China Strikes Back
It has been a hot week! Indeed, just look at the chart below. As you can see, the price of the yellow metal leaped to $1,300 on Monday, even surpassing briefly that key level. What happened exactly?
Chart 1: Gold prices from May 13 to May 15, 2019.
First of all, China has imposed new retaliatory tariffs on $60 billion worth of U.S. goods in a response to the raise in tariffs from 10 to 25 percent on $200 billion worth Chinese goods levied by Trump on Friday. The Red Dragon announced higher tariffs – they are going to raise them from 10 to 15 and 25 percent, depending on the product – on goods ranging from liquefied natural gas to toothpaste. The Wall Street did not welcome the move: the S&P 500 Index fell 2.4 percent, its worst day since early January, while the NASDAQ dropped 3.4 percent, its greatest loss since early December 2018.
The risk-off sentiment triggered by the renewed trade war clearly helped gold, a safe-haven asset. Moreover, after the stock market turmoil, investors increased their bets that the Fed will have to cut the federal funds rate later this year. The market odds of such a move in 2019 rose to 75 percent from about 40 percent one month ago. Such dovish expectations made the bond yields to decline, as one can see in the chart below. Lower interest rates also supported the gold prices.
Chart 2: Yield on the US 10-year Treasuries from May 2, to May 15, 2019.
Retail Sales and Industrial Production Disappoint
Second, some key economic reports have been released this week, bringing a negative surprise to the markets. They can’t explain the gold prices’ rise to $1,300, which happened earlier, but they could support the yellow metal in hovering around that level on Wednesday. We mean here, of course, the surprising decline of retail sales in April. The sales at U.S. retailers fell 0.2 percent last month, marking the second decrease over the last three months. The drop is disturbing as healthy labor market should translate into solid spending.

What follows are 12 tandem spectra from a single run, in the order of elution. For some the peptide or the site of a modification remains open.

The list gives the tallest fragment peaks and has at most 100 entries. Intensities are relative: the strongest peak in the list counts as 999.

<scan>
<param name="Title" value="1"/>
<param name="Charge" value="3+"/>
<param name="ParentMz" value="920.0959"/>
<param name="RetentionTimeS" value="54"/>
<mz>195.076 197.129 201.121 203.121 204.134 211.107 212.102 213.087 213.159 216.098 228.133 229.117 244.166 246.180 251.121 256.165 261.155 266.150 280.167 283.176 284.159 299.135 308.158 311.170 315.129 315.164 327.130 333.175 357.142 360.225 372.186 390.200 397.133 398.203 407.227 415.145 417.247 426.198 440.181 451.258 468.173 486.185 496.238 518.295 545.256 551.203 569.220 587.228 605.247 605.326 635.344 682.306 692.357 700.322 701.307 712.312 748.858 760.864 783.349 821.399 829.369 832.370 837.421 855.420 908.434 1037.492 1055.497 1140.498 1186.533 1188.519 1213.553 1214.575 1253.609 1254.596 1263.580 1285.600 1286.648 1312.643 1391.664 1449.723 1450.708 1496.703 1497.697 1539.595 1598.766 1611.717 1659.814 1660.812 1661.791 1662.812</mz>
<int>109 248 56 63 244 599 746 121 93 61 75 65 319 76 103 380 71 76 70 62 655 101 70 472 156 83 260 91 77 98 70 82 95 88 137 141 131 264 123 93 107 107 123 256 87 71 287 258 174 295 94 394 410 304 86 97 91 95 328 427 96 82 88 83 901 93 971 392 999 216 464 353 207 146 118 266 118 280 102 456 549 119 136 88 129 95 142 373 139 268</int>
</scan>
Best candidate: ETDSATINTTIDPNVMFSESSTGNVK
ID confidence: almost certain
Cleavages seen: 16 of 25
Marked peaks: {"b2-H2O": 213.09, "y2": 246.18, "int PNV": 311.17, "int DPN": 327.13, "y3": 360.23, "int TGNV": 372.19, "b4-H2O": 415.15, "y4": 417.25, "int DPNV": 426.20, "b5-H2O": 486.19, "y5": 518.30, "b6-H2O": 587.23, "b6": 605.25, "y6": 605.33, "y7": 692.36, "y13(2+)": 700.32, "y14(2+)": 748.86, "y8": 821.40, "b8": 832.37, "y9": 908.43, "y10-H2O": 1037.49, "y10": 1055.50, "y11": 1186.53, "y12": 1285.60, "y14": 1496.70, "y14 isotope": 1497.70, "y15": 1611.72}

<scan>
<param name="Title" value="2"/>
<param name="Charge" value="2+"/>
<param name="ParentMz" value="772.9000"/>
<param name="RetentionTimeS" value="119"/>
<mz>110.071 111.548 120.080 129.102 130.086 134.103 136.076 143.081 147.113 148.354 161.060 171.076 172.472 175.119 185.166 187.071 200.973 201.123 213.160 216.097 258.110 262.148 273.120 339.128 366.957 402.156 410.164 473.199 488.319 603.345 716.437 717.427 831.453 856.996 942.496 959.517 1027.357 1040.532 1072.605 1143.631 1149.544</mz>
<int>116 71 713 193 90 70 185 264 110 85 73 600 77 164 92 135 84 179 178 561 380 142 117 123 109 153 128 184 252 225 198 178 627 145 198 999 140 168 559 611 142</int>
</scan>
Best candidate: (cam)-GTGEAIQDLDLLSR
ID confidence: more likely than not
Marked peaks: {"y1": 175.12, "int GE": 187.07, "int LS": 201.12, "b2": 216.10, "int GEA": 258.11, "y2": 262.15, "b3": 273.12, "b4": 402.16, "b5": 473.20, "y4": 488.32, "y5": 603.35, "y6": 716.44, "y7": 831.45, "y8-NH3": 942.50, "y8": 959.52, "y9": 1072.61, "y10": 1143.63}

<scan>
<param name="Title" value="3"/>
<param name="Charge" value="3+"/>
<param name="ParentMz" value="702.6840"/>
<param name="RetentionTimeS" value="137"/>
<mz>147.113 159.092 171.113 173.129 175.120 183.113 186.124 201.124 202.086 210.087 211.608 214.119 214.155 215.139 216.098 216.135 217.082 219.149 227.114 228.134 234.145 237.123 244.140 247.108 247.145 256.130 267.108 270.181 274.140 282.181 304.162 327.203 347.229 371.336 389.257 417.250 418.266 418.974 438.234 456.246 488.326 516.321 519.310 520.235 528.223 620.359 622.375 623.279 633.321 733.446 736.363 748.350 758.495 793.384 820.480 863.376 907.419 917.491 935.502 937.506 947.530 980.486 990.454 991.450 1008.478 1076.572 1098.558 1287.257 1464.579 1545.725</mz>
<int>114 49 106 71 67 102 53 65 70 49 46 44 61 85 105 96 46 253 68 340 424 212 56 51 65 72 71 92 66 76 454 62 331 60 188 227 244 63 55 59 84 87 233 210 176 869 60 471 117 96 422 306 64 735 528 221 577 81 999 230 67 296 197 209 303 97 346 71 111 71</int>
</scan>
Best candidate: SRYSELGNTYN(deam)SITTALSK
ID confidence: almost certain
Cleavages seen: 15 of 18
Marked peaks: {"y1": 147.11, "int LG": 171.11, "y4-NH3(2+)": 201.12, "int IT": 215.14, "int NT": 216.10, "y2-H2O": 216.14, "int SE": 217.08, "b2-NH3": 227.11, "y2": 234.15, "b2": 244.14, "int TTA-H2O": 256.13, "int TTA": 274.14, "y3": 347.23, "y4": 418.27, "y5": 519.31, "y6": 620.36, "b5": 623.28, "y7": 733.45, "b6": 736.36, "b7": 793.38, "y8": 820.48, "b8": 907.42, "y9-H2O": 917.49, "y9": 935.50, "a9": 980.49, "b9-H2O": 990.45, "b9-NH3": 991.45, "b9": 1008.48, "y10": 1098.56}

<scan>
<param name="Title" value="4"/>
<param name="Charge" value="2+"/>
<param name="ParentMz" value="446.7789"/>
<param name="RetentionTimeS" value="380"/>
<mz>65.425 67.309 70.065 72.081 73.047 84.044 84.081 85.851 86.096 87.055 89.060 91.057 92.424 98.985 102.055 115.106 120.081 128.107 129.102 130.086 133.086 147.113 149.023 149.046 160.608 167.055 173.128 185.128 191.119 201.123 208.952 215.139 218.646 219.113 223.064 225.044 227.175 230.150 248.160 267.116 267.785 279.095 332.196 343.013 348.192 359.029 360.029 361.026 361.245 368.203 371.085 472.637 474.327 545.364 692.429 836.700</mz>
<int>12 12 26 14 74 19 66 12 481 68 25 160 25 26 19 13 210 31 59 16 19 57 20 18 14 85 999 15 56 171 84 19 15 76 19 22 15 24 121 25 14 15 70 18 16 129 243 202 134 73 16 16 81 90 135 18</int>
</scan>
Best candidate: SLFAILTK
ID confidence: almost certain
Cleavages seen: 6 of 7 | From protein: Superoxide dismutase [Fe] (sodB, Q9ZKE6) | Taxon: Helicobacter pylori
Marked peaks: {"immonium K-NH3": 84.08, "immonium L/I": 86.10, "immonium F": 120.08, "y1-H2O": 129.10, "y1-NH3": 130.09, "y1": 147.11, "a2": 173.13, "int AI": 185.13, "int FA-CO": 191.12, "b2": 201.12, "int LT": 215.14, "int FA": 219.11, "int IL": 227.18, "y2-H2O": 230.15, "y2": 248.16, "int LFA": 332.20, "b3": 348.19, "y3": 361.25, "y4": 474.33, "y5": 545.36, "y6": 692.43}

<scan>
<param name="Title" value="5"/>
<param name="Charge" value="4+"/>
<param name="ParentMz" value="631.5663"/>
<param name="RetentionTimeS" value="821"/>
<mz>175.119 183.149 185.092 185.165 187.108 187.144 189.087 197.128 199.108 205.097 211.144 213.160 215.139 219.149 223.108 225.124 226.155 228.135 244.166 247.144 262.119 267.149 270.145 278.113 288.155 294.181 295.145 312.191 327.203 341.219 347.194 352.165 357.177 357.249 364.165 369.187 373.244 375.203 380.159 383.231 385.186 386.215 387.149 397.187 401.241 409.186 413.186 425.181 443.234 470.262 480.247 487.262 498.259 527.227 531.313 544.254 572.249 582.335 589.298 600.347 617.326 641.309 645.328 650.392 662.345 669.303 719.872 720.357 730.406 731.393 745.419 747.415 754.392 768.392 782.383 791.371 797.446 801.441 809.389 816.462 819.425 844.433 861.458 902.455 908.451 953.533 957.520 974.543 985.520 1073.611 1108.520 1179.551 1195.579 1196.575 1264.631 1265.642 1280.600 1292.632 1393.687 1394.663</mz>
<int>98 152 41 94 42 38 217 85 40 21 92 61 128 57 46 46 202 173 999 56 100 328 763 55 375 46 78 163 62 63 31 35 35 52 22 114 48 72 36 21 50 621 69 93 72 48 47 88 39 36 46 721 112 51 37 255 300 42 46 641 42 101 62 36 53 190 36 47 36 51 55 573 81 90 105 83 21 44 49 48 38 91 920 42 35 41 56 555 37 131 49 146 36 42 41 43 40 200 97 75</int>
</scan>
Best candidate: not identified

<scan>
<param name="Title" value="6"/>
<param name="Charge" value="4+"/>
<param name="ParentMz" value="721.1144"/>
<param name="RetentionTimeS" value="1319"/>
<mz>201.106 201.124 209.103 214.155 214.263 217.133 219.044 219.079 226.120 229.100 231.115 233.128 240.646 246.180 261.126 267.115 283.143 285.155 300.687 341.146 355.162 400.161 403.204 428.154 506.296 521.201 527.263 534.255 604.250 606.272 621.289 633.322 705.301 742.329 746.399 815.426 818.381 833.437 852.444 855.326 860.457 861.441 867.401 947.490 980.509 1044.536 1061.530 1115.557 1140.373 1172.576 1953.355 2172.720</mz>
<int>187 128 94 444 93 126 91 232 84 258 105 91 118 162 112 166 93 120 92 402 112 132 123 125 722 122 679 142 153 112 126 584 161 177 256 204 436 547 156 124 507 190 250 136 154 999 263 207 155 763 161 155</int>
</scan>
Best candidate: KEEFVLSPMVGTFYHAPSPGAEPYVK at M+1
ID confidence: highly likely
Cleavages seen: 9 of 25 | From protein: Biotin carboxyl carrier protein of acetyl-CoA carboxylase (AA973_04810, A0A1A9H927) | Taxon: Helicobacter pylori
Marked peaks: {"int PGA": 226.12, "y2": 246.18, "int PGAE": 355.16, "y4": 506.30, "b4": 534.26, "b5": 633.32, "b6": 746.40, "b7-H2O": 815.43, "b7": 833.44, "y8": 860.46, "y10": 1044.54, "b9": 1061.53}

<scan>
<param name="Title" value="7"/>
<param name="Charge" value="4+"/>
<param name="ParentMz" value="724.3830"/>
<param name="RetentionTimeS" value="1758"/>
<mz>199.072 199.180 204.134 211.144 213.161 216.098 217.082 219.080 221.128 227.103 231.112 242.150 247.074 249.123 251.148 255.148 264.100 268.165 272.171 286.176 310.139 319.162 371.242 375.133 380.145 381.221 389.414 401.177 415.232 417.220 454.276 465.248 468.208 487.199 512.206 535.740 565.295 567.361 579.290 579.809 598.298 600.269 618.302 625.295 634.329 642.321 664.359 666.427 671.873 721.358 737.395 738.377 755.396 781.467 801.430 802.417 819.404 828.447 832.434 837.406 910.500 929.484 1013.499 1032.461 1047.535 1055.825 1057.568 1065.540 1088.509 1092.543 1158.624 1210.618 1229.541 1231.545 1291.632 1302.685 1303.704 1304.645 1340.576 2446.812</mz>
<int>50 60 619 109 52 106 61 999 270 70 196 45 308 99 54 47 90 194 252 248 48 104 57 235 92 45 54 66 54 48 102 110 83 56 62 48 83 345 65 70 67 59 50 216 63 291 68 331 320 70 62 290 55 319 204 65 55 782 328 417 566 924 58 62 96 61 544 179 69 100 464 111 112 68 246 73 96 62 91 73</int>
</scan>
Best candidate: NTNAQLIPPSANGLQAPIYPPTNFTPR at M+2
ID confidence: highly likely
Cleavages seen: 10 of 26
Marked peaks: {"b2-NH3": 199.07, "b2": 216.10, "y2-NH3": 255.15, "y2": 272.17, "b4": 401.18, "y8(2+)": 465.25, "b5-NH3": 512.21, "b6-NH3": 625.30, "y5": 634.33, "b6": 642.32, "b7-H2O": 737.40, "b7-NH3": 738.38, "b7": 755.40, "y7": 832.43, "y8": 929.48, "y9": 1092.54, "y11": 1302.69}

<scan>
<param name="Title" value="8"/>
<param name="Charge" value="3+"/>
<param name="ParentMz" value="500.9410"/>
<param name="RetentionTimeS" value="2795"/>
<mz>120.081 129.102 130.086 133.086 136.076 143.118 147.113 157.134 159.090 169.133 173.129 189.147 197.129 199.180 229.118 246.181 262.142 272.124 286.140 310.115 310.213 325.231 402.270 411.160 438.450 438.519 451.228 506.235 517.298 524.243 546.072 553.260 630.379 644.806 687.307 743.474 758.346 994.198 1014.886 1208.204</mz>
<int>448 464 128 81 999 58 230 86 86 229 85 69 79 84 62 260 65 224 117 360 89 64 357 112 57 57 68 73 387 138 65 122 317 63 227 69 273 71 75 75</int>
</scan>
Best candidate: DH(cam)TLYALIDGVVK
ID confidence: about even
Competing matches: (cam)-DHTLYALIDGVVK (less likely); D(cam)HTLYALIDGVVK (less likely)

Moreover, industrial production fell 0.5 in April. Both these reports suggest softer second-quarter growth rate. Indeed, the Atlanta Fed forecasts now that the US GDP will increase 1.1 percent in the second quarter, compared to 1.6 percent rate expected before the April data on retail sales and industrial production. Slower economic growth is better for the gold prices than faster expansion, but it might be not enough to trigger a genuine rally.
Implications for Gold
What does it all mean for the gold market? Well, the weaker than expected economic reports and elevated geopolitical uncertainty (due not only to the trade wars, but also to the rising tensions between the US and Iran) should support the gold prices. However, the gold’s failure to rise more decisively is more than telling. In part, it can result from Tuesday’s more upbeat comments from American and Chinese officials on striking a trade deal. But it might also suggest that we have still a goldilocks economy, and that gold is still not ready to rally. We could see short-term volatility, especially if tensions with Iran escalate into something bigger. But – given the lack of recessionary signals and the greenback’s solid position – we do not yet see a fundamental game-changer for the gold market.
Disclaimer: Please note that the aim of the above analysis is to discuss the likely long-term impact of the featured phenomenon on the price of gold and this analysis does not indicate (nor does it aim to do so) whether gold is likely to move higher or lower in the short- or medium term. In order to determine the latter, many additional factors need to be considered (i.e. sentiment, chart patterns, cycles, indicators, ratios, self-similar patterns and more) and we are taking them into account (and discussing the short- and medium-term outlook) in our trading alerts.